With great thanks to the work currently being carried out by CaribArena on the APUA generators, it is obvious from their reports that there are many questions to be answered by the GoAB, APUA and Ambassador Shoul regarding this project and many others. Is this technology dumping? Why weren’t renewable or energy efficient technologies requested? Have these projects been through the correct procedure i.e. the tenders board? Why is China so secretive about these bilateral agreements? 
It is apparent that the many of the projects implemented with financing from China do not correlate with national and regional environmental policies. It is therefore essential to implement projects financed by China or other donors, in AG with an integrated approach that falls in line with the policies currently under implementation within each of the government agencies, especially those that have the enormous responsibility of managing our limited natural resources.
South-South Cooperation OR A Benign Dragon?
Many developing countries have looked to China for FDI at a time where investment flows from other countries are declining, especially because China expresses commitment to not attach conditionalities to its loans and investment and also to not interfere in internal governance practices of the recipients (Lintner, 2010; Saich, 2011) as the IMF does. It is therefore essential to question the more recent underlying motives of China within AG and the broader Caribbean region as a whole as we move into a world where natural resources are becoming more scarce and the pressures on emerging economies such as China to combat environmental problems such as climate change are ever increasing. This has been a topic of international discussion since 1987 with Chan (1987: 22, cited in Taylor, 2006: 205) arguing that “the question to be asked is whether ... the Chinese were truly interested in solidarity with the Third World, or whether they were interested or more interested, in securing a position of safety or power ... which, among other things acted to protect China.” China has become a growing partner in the region, becoming a permanent member of the Organisation of American States (OAS) in 2004, a permanent member of the Inter-American Development Bank (IADB) in 2005, an observer to the Caribbean Community (CARICOM) and a member of the Caribbean Development Bank (CDB), with a member on the Board of Directors.
As a percentage of GDP the international funding figures (including the vast amounts from China) are extremely high (UN ECLAC, 2010), especially when considering the value of what China is apparently receiving in return i.e. the ‘One-China’ Policy. Professor Terrence Wesley-Smith of the Centre for Pacific Islands Studies at University of Hawaii at Manoa stated that “China is active everywhere on the globe and it’s active everywhere in pursuit of its own interests - for the most part those interests are economic ... It’s in Africa because there are resources; it’s in the Middle East because it needs oil and so on and so forth. There are practical reasons for China to be active all over the world” (cited in Reeves, 2008). Despite this growing activity by China, there has been little to no detailed examination of the discourses emerging around China’s interest in SIDS like AG which have no recognised natural resources of interest (Potter, Barker, Conway and Klak, 2004) beneficial for China’s economic development.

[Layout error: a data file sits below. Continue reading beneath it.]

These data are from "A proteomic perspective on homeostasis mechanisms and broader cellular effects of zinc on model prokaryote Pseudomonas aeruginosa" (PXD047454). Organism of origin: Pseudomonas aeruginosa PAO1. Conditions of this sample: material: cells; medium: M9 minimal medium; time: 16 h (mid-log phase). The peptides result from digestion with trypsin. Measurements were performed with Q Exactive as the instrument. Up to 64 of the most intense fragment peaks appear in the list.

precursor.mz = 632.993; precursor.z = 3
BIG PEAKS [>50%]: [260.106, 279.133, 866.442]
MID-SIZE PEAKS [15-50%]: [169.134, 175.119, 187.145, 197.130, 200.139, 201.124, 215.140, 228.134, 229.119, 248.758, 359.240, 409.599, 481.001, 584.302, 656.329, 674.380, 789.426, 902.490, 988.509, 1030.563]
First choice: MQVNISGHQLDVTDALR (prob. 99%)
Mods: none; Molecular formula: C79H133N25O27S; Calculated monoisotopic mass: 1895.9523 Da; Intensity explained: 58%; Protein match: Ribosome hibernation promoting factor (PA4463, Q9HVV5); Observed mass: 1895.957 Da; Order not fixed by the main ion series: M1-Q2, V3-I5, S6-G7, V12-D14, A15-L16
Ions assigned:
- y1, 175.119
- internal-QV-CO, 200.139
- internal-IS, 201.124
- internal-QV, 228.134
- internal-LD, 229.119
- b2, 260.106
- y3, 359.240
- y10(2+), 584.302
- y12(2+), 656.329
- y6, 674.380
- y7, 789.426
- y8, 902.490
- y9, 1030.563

With the current rate of growth of China’s economy, accessing natural resources is a top priority i.e. minerals throughout Africa and even scrap metal out of AG. Africa and many SIDS are therefore ideal partners for not only these resources but also providing markets for China’s low-value manufactured products. Jubany and Poon (2009) argue there is a significant political dimension with financial aid being used as a means to sway governments to vote with China in multilateral bodies. Developing countries provide a large support base for votes at the UN; each country carries one vote no matter how large or small they are.  
If China wasn’t providing financing somebody else would, where by conditionalities for better governance and institutional reform are usually tied to financial aid. China is therefore currently AG’s preferred partner. The evolving diplomatic and now financial relations between AG and China have, to date, been able to give the Government of AG space to manoeuvre at a time where they are financially constrained. This financial aid has allowed Governments of AG and the wider Caribbean region to finance big developmental projects and subsequently create employment for their public, which is essential for retaining political power. As Sir Ronald Sanders argues, this relationship so far has proven beneficial for Caribbean Governments but has not yet proven to be beneficial for AG and the Caribbean region. It is extremely important within an ever globalising world that SIDS need to maintain their autonomy over their natural resources, ensuring that leaders within these states take charge of their future development and allow for healthy ecosystem functions for the future generations.
The agreements between China and AG should be open to the public of AG for scrutiny as the public have a legitimate right to be concerned as to what the GoAB are agreeing to on their behalf.

It should be noted that within this study when referring to ‘China’ the author is speaking of the Government of the People’s Republic of China. Further when referring to AG within the text, this is speaking of the Government of Antigua and Barbuda, unless stated otherwise.